REFLECTORS AND BOUNCED LIGHT
A very important type of soft light is the bounced light. When the reflecting surface is large and matte in texture, it will provide an extremely soft light, but its throw will be rather limited. Any white wall or ceiling can be used for bouncing light, but there is a range of materials carried by the grip department for this purpose. Styrofoam “bead boards” are considered to have the most matte surface and therefore reflect the softest light. They are extremely lightweight and can be easily broken into different shapes, but they cannot be bent. Next in softness are the show cards, also known as art cards. They have a very good white on one side and black on the other. Slightly less white and with a bit more sheen are foam-core boards which come in larger sizes than show cards. They can be bent into a corner. They are very good when a little more direction for the light is needed. The most directional, yet soft, are large white plastic Griffolyn sheets, often stretched on 12x12’ frames. This material, originally used for covering haystacks on farms or goods on trucks, was adopted by the film industry as an excellent reflector for bouncing light into a larger general area from a slightly greater distance than other reflecting materials allow. For certain specific applications a diffusing material such as a bleached muslin can also be used for bouncing.
An important tool it is also the reflector. Many times when a little extra light is needed, especially for close-ups, you don’t need to set up an extra light. There’s plenty of light on the set, it just needs a little rearranging. Reflectors are so versatile, useful and simple and their most obvious application is using them for outdoor fill light. Amateurs have the knowledge of how to manipulate a reflector in order to obtain uniform lighted surface, but professionals’ technique demonstrates their versatility, both outdoors and in.
Reflectors can be either rigid or flexible. Rigid reflectors may be faced (in order, from brightest to softest) with shiny aluminum, matte aluminum, wrinkled aluminum or white paper. Flexible reflectors are usually cloth spread across thin metal hoops that can be folded for storage. Fabrics may be metallic for greater reflectivity or plain for a soft, diffuse effect.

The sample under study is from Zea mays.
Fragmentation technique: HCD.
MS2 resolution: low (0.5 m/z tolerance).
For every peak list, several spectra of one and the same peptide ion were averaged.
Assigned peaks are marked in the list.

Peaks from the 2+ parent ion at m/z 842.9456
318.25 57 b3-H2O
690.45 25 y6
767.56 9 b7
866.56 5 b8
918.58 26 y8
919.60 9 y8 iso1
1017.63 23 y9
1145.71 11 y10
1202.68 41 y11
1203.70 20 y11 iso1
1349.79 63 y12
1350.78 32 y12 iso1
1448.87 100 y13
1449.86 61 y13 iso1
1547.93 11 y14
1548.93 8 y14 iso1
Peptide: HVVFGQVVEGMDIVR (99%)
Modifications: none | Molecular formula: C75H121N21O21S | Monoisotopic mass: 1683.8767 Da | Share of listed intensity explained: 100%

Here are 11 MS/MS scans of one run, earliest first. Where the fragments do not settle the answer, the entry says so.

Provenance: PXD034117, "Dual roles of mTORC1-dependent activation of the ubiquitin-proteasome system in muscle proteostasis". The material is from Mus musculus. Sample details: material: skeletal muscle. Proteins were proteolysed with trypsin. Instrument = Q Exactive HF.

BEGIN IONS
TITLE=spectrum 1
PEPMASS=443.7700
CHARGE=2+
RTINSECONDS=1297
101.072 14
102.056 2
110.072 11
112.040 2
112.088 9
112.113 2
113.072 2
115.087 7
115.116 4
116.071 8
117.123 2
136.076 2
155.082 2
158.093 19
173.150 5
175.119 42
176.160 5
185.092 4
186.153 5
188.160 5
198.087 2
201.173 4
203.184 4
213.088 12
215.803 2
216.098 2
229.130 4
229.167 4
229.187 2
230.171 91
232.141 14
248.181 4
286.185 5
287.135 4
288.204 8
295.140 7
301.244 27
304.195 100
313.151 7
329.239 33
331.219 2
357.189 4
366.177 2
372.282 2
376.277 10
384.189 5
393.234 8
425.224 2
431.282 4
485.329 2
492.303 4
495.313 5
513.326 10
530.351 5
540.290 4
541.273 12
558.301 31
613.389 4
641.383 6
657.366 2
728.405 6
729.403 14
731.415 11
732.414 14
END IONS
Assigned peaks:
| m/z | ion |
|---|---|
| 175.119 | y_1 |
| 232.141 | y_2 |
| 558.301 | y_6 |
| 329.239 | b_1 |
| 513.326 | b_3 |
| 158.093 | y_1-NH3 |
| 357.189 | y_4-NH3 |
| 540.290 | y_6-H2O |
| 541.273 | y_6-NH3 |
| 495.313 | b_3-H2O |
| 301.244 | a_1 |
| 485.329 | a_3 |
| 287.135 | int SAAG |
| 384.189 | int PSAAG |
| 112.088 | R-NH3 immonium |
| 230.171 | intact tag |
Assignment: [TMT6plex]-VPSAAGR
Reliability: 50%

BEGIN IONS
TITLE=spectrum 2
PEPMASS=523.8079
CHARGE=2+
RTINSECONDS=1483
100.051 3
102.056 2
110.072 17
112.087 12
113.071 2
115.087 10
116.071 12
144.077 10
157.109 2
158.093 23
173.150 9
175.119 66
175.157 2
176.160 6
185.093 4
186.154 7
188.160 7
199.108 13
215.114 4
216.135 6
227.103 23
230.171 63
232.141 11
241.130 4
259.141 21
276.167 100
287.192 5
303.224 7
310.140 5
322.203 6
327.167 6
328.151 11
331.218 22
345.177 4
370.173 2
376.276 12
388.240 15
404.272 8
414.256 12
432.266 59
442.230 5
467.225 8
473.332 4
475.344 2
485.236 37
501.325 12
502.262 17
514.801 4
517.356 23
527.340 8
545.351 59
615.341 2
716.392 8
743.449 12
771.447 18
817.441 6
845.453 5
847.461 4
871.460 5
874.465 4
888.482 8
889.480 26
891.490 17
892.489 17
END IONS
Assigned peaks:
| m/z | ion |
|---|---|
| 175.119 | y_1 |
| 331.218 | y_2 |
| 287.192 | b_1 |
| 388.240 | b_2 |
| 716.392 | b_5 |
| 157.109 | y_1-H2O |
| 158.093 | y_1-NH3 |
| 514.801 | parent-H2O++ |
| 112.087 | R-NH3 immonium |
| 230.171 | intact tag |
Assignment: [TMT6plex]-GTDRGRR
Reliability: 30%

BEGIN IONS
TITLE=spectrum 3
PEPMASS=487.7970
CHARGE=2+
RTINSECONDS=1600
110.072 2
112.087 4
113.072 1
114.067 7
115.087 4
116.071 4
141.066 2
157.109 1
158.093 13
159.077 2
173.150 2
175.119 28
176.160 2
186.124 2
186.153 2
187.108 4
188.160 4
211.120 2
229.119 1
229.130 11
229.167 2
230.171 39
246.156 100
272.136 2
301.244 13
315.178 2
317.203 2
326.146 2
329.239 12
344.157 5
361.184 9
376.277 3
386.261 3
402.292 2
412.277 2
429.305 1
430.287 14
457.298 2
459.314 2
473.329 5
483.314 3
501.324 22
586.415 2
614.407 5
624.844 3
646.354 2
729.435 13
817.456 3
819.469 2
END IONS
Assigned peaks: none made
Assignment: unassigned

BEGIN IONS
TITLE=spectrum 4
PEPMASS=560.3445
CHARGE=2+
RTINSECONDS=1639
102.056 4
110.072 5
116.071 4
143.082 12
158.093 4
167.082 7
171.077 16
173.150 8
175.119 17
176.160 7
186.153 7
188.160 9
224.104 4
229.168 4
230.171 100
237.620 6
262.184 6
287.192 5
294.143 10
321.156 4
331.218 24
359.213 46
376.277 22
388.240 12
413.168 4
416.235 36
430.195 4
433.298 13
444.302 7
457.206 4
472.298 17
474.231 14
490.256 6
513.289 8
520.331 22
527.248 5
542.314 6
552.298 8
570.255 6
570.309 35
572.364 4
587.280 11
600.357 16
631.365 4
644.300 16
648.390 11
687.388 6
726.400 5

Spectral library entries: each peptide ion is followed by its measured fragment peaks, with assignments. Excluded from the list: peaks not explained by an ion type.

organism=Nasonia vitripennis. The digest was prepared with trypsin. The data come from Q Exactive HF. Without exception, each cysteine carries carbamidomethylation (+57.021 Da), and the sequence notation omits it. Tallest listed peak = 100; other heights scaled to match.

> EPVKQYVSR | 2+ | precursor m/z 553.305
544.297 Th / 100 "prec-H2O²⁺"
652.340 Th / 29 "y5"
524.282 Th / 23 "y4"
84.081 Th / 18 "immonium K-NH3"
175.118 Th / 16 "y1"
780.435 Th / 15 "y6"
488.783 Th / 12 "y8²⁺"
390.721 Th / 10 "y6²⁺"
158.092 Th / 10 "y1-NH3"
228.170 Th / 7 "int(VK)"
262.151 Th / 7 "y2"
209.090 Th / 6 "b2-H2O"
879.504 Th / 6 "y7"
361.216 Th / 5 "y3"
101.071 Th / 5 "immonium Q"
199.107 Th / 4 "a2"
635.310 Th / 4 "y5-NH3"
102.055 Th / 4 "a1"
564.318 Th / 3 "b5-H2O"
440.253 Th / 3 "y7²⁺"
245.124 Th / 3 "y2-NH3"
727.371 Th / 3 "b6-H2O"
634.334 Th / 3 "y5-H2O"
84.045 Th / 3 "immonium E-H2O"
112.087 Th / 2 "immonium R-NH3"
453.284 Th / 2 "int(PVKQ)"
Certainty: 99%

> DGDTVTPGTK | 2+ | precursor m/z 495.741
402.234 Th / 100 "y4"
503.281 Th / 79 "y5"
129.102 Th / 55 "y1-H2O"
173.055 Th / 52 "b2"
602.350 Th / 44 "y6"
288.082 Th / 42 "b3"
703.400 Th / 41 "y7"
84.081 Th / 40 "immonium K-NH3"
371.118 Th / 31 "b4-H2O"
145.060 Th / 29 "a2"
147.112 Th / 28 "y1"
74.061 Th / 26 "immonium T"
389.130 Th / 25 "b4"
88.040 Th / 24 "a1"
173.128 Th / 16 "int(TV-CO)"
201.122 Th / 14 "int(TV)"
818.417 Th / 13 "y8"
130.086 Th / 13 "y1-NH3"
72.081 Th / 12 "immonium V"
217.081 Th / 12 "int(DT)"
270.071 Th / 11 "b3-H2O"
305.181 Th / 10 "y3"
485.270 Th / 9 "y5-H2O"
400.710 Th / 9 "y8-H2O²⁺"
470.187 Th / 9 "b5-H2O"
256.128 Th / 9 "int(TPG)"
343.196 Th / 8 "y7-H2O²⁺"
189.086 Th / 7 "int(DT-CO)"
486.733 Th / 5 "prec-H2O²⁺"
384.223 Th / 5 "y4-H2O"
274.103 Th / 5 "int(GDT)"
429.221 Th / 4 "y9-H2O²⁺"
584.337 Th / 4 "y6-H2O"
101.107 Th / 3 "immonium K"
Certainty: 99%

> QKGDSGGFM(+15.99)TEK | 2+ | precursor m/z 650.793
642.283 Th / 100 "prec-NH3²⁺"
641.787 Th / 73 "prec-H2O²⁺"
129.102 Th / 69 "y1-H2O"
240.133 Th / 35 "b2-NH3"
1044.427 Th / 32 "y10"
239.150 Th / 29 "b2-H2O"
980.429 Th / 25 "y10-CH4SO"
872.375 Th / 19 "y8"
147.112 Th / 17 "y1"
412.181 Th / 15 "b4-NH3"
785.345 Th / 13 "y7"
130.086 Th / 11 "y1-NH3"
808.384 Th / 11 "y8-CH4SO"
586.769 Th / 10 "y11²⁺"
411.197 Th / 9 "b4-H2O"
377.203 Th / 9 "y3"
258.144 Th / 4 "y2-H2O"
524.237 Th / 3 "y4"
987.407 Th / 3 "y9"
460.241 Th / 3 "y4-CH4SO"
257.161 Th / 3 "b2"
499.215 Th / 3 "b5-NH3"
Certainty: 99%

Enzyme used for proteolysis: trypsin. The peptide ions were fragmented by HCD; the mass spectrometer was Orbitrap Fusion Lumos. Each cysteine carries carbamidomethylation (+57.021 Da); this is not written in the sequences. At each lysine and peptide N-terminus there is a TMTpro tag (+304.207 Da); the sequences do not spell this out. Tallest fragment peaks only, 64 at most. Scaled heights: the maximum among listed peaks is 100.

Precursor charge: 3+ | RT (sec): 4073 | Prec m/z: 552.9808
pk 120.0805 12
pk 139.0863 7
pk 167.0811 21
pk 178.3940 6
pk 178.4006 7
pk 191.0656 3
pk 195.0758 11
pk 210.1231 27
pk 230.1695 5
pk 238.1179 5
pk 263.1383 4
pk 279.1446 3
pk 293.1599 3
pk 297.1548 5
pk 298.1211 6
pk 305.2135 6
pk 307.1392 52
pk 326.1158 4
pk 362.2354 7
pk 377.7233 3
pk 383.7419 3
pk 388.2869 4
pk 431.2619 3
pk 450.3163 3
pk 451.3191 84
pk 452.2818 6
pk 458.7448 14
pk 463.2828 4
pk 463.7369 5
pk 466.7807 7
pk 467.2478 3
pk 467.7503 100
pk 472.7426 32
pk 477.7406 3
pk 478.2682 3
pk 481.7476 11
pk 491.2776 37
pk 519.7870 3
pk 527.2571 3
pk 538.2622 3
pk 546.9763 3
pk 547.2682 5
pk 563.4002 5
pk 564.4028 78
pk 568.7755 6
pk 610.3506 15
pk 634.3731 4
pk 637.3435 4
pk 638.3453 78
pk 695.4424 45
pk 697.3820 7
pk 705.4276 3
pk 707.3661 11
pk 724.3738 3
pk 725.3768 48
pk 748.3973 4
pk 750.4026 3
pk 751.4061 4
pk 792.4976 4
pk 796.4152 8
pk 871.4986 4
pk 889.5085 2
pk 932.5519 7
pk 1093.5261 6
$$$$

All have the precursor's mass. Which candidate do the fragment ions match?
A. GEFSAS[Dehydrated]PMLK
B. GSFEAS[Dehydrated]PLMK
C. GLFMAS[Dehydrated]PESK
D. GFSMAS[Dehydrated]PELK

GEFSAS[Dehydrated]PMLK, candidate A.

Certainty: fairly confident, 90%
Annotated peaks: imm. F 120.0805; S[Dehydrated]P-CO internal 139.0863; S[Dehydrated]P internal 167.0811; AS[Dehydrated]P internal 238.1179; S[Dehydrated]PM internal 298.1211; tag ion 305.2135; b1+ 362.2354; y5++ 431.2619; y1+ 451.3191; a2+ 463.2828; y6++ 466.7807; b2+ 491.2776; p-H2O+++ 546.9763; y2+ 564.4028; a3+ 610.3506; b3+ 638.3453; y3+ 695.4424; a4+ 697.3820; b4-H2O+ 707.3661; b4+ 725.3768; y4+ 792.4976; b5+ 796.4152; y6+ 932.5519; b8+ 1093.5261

In order to choose between these two types of reflectors, must consider several factors, like the shooting environment, the lighting area dimensions, manipulating and storage conditions. Flexible reflectors are light and easily stored, but they're very unstable in any breeze, making them hard to work with because there is a light waver visible on-screen. Hard reflectors are cheap to buy or easy to make for almost nothing, but they're bulky and rigid, making them difficult to transport and store away. Reflectors can be employed outdoors as key, fill, rim or background lights.
Reflector Key Light
Often the sun's in the wrong position or the subject's standing in adjacent shade. In fact, the sun can become a gorgeous rim light, if the light is bounced into a reflector, outlining the subject's head and shoulders and separating them from the background.
Reflector Fill Light
Every type of reflector can and should be used for fill. For close-ups, a diffuse white card looks most natural, but its intensity is too low for the throws required in longer shots. When higher intensity is needed, bring in the aluminum or metallic fabric models. They have enough punch to work effectively out of camera range. Always try to use the softest version that will deliver enough fill, starting with a metallic fabric model.
Reflector Rim Light
Those hard aluminum surfaces are perfect for rim-lighting the subject. Rim lighting works best when a second reflector is delivering fill light.
Reflector Background light
If you have the resources, aim multiple reflectors at different areas of the background. With care, you can produce a fluctuating and interesting wash of light that looks very artistic, creating a quite natural effect on the background.
Reflectors are not as versatile indoors because the light sources they depend on aren't as powerful as sunlight. Even so, you can easily use them to make one light do the work of two. The soft quality of bounced light is similar to diffused light and so are the problems of controlling it. For a lighthearted comedy, when the light illuminates the whole set, the task is easy. But when a more dramatic situation occurs and the intention is to light it soft, yet with several areas kept at low key, it requires skill and time to do it right with bounced and diffused light.
You need to work with big flags and teasers, which are large frames with black cloth stretched on them, and you need space to be able to position reflecting boards at a proper distance and angle. Angle is very important to provide modeling for the faces and to avoid unwanted light spills.